Riggers Aloft the Cutty Sark

Different from most other museum ships is the fact that all the ropes were installed. It is the 8 miles of rope and 3 miles of wire and chain that help make Cutty Sark’s rigging so spectacular.
(Who’s Who at Cutty Sark: Meet Rigger Andy)

Salvaging something of a rainy day in half-term with Young Friend of the Elephants – visiting the Cutty Sark in Greenwich… and catching the riggers at work aloft. (Yes, those are real people in the rigging. 🙂 )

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“She might be static, but in terms of rigging all she needs is some sails and she’s ready to go sailing!”
(Rigger Andy)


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“…at Cutty Sark we have to work safely around the visitors, and make sure they can flow around the ship without any problems.”
(Rigger Andy)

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“We paint and oil everything aloft, mainly to keep the water out and keep things from rusting.”
(Rigger Andy)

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“The sunsets from up on the rigging, with the red skies over London sites such as St Pauls Cathedral, Tower Bridge and the London Eye, are truly spectacular.”
(Rigger Andy)

Inspired by Ailsa’s travel theme: Neutral.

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2 thoughts on “Riggers Aloft the Cutty Sark

  1. Thank you for liking my Victory posts. I have been a reader too all my life, and find the worst thing about the aging process is failing eyesight. Fortunately I can still read from an illuminated screen so I can keep up with my interest in history – ancient and modern. Congratulations on your approach to Herodotus. He has been unfairly treated often by critics – after all he often makes it clear that what he is reporting is hearsay. I enjoyed your Venice B&W shots – have always been a fanatical supporter of the medium .Like your comments on books not to read. Des.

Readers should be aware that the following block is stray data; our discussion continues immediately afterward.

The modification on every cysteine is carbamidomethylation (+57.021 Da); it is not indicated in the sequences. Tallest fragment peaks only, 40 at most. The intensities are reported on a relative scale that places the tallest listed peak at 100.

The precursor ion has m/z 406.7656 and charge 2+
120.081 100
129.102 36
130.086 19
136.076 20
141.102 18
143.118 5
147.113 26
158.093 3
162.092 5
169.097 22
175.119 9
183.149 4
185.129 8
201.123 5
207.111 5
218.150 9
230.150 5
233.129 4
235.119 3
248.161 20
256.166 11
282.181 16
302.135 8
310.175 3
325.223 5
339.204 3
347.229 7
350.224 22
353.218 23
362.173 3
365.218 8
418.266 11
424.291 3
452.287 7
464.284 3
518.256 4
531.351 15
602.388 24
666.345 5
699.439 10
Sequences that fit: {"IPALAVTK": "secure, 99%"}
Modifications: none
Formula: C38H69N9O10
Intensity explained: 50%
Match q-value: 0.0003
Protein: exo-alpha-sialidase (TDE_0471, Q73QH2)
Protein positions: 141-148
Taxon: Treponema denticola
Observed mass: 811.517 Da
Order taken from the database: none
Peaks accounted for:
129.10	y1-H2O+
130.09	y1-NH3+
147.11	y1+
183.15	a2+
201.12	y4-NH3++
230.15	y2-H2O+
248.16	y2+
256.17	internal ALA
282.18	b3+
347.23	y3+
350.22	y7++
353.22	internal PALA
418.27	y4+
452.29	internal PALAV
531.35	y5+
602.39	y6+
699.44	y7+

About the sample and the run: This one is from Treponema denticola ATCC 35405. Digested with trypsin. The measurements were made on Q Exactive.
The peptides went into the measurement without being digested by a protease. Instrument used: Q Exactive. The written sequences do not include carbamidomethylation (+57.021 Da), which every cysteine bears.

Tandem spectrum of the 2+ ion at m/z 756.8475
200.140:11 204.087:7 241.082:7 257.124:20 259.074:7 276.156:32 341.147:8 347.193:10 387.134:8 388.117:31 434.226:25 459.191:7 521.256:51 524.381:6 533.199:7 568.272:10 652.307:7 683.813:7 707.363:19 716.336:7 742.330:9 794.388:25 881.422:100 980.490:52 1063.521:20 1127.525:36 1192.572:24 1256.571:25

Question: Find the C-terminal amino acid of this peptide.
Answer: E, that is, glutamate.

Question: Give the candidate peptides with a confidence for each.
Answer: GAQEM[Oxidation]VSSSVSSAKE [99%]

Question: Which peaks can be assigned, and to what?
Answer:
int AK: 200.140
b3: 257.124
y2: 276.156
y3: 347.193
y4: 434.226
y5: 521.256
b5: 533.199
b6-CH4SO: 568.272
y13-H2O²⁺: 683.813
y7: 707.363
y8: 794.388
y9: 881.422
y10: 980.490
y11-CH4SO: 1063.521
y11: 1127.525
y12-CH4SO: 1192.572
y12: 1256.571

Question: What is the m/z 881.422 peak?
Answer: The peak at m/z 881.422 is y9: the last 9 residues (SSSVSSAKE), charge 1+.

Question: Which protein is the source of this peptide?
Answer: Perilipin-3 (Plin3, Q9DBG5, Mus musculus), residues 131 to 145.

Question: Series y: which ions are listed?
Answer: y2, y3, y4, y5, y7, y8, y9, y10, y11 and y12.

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    1. I never like a post unless I genuinely like them – if you know what I mean. 🙂 Your photos of the Victory were great… Much better than anything I’ve taken over the years. But I only just started to learn about photography, and Venice was the first place where I tried to put to use what I had learned. I have to go back to Portsmouth… and Chatham… and see if I can take some better shots. 🙂

      You’re very right about Herodotus… Not only he makes it clear when he’s reporting hearsay but often adds that he doesn’t believe it himself – like that instance of the deserter from the Persians who legend would have swum across the straits to Artemision completely under water! An unlikely feat. 🙂 I’d give you the link to that post but I’m on my phone so can’t at the moment. You can find it under my Best Stories of Herodotus, I think I titled it The Forgotten Battle. (Although I have to admit some of my battle retellings are not as good as they should be – it’s something I’ll have to improve upon if people are to be convinced that Herodotus is worth reading!)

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